Paramutation in Plants


Paramutation describes a directed, meiotically heritable alteration of gene regulation influenced by allelic interactions.

Keywords: gene silencing; epigenetics; transgenes; transcription; chromatin

Figure 1.

Paramutation behaviour. Anther phenotypes and corresponding diploid genotypes are represented for two sets of genetic crosses that together illustrate the nonmendelian inheritance pattern typifying paramutation. Pl‐Rhoades (Pl‐Rh) and Pl′ alleles control anthocyanin pigment production in the anthers (see text).

Figure 2.

Allelic interaction models. Two general models of allelic interactions mediating trans‐silencing. Solid horizontal arrows represent gene sequences and grey dots represent chromosome materials unfavourable to gene transcription. Bidirectional arrow indicates a diffusible substance. (a) Allelic interaction involving transfer of chromosome materials via physical pairing of homologous sequences. (b) Allelic interaction involving transfer of a diffusible substance.

Figure 3.

Paramutation phenotypes. Visible pigment phenotypes conferred by paramutable and paramutagenic alleles or haplotypes are displayed. (a) B‐I versus B′ leaf sheath phenotypes. (b) Pl‐Rh versus Pl′ anther phenotypes. (c) R‐r:std, R‐r:std′, R‐st and R‐mb kernel phenotypes.

Figure 4.

Paramutable versus paramutagenic allele and haplotype structures. Schematics (not to scale) represent genome organizations of the various alleles and haplotypes referred to in the text. Solid black arrows denote transcribed regions. Open boxes represent repetitive regions. Small horizontal triangles represent individual repeats; in the pl1 and p1 alleles these represent 3′ regions of the respective transcribed regions. Vertical triangles denote the presence of transposable elements. Hash marks indicate large regions of intervening sequences. Several individual r1 units are labeled; P is only expressed in the plant, S1 and S2 regions are expressed in the kernel, Self coloured (Sc) and Self coloured marbled (Scm) are highly expressed in kernels but are interrupted by the presence of two unrelated transposable elements. Somatic excisions of these elements from Sc and Scm during kernel development restore gene function and give rise to the pigment patterns displayed in Figure . Remaining unlabelled r1 regions are very weakly expressed in kernels.



Brink RA (1956) A genetic change associated with the R locus in maize which is directed and potentially reversible. Genetics 41: 872–890.

Brink RA (1973) Paramutation. Annual Review of Genetics 7: 129–152.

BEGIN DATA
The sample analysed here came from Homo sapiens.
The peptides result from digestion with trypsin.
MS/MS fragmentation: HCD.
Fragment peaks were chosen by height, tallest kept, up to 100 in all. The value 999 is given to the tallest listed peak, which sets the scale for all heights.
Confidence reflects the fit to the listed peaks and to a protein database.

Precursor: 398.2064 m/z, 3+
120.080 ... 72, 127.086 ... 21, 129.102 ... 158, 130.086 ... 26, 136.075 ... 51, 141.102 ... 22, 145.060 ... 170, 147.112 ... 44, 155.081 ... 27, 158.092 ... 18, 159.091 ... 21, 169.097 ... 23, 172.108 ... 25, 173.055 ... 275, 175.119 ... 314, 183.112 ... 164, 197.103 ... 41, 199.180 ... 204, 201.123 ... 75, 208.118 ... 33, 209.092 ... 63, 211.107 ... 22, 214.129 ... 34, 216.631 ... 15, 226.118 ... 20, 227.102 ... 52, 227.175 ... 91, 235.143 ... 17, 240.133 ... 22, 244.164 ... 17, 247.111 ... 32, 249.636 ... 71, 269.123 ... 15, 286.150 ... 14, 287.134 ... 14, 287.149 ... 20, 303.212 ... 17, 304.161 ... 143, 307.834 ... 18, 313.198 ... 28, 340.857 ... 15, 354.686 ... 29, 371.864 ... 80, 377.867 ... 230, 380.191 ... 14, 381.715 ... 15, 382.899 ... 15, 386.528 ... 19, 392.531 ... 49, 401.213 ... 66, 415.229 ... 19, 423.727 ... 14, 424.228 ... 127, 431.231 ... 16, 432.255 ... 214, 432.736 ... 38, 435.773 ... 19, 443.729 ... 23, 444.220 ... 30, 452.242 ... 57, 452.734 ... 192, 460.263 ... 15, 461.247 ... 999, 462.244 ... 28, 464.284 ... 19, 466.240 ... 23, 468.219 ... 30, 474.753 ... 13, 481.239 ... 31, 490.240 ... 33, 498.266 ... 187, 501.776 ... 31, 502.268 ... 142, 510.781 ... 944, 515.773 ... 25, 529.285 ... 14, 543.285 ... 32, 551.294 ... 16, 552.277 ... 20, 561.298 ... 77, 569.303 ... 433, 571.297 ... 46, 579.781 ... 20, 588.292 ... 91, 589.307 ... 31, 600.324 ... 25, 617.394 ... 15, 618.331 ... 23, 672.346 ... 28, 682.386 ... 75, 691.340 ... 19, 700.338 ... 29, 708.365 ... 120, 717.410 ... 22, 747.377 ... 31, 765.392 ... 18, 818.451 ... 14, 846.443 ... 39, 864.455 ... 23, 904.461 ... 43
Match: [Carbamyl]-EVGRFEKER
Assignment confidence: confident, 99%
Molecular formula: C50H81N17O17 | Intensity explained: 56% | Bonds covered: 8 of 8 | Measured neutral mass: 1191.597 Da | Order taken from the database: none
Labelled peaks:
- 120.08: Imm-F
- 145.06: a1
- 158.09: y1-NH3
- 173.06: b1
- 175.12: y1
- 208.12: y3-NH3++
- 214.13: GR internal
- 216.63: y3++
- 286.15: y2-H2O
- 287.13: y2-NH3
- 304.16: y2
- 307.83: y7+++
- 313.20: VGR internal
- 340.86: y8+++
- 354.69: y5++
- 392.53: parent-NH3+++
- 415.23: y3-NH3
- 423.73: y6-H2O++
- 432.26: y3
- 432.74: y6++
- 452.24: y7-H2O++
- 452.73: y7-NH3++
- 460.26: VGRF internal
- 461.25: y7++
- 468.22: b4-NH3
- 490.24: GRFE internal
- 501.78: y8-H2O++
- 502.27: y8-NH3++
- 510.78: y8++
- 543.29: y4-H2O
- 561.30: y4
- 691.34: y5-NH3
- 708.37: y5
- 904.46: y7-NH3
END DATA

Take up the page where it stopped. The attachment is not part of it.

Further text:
Chandler VL, Eggleston WB and Dorweiler JE (2000) Paramutation in maize. Plant Molecular Biology 43: 121–145.

Coe EH Jr (1959) A regular and continuing conversion‐type phenomenon at the B locus in maize. Proceedings of the National Academy of Sciences of the USA 45: 828–832.

Hagemann R (1969) Somatic conversion (paramutation) at the sulfurea locus of Lycopersicon esculentum Mill III. Studies with trisomics. Canadian Journal of Genetics and Cytology 11: 346–358.

Hollick JB, Patterson GI, Coe EH Jr, Cone KC and Chandler VL (1995) Allelic interactions heritably alter the activity of a metastable maize pl allele. Genetics 141: 709–719.

Meyer P, Heidmann I and Neidenhof I (1993) Differences in DNA methylation are associated with a paramutation phenomenon in transgenic petunia. Plant Journal 4: 89–100.

Mikula BC (1995) Environmental programming of heritable epigenetic changes in paramutant r‐gene expression using temperature and light at a specific stage of early development in maize seedlings. Genetics 140: 1379–1387.

Sidorenko LV and Peterson T (2001) Transgene‐induced silencing identifies sequences involved in the establishment of paramutation of the maize p1 gene. Plant Cell 13: 319–335.

Stam M, Belele C, Dorweiler JE and Chandler VL (2002) Differential chromatin structure within a tandem array 100 kb upstream of the maize b1 locus is associated with paramutation. Genes and Development 16: 1906–918.

Waddington CH (1942) Canalization of development and the inheritance of acquired characters. Nature 150: 563–65.

Further Reading

Brink RA, Styles ED and Axtell JD (1968) Paramutation: directed genetic change. Science 159: 161–170.

Coe EH Jr (1966) The properties, origin and mechanism of conversion‐type inheritance at the b locus in maize. Genetics 53: 1035–1063.

Chandler VL, Eggleston WB and Dorweiler JE (2000) Paramutation in maize. Plant Molecular Biology 43: 121–145.

Hollick JB, Dorweiler JE and Chandler VL (1997) Paramutation and related allelic interactions. Trends in Genetics 13: 302–308.

Lisch D, Carey CC, Dorweiler JE and Chandler VL (2002) A mutation that prevents paramutation in maize also reverses Mutator transposon methylation and silencing. Proceedings of the National Academy of Sciences of the USA 99(9): 6130–6135.

Russo VEA, Martienssen RA and Riggs AD (eds) (1996) Epigenetic Mechanisms of Gene Regulation. Cold Spring Harbor, NY: Cold Spring Harbor Laboratory Press.

Stam M, Belele C and Ramakrishna W et al. (2002) The regulatory regions required for B′ paramutation and expression are located far upstream of the maize b1 transcribed sequences. Genetics 162: 917–930.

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Hollick, Jay B(May 2005) Paramutation in Plants. In: eLS. John Wiley & Sons Ltd, Chichester. [doi: 10.1038/npg.els.0001199]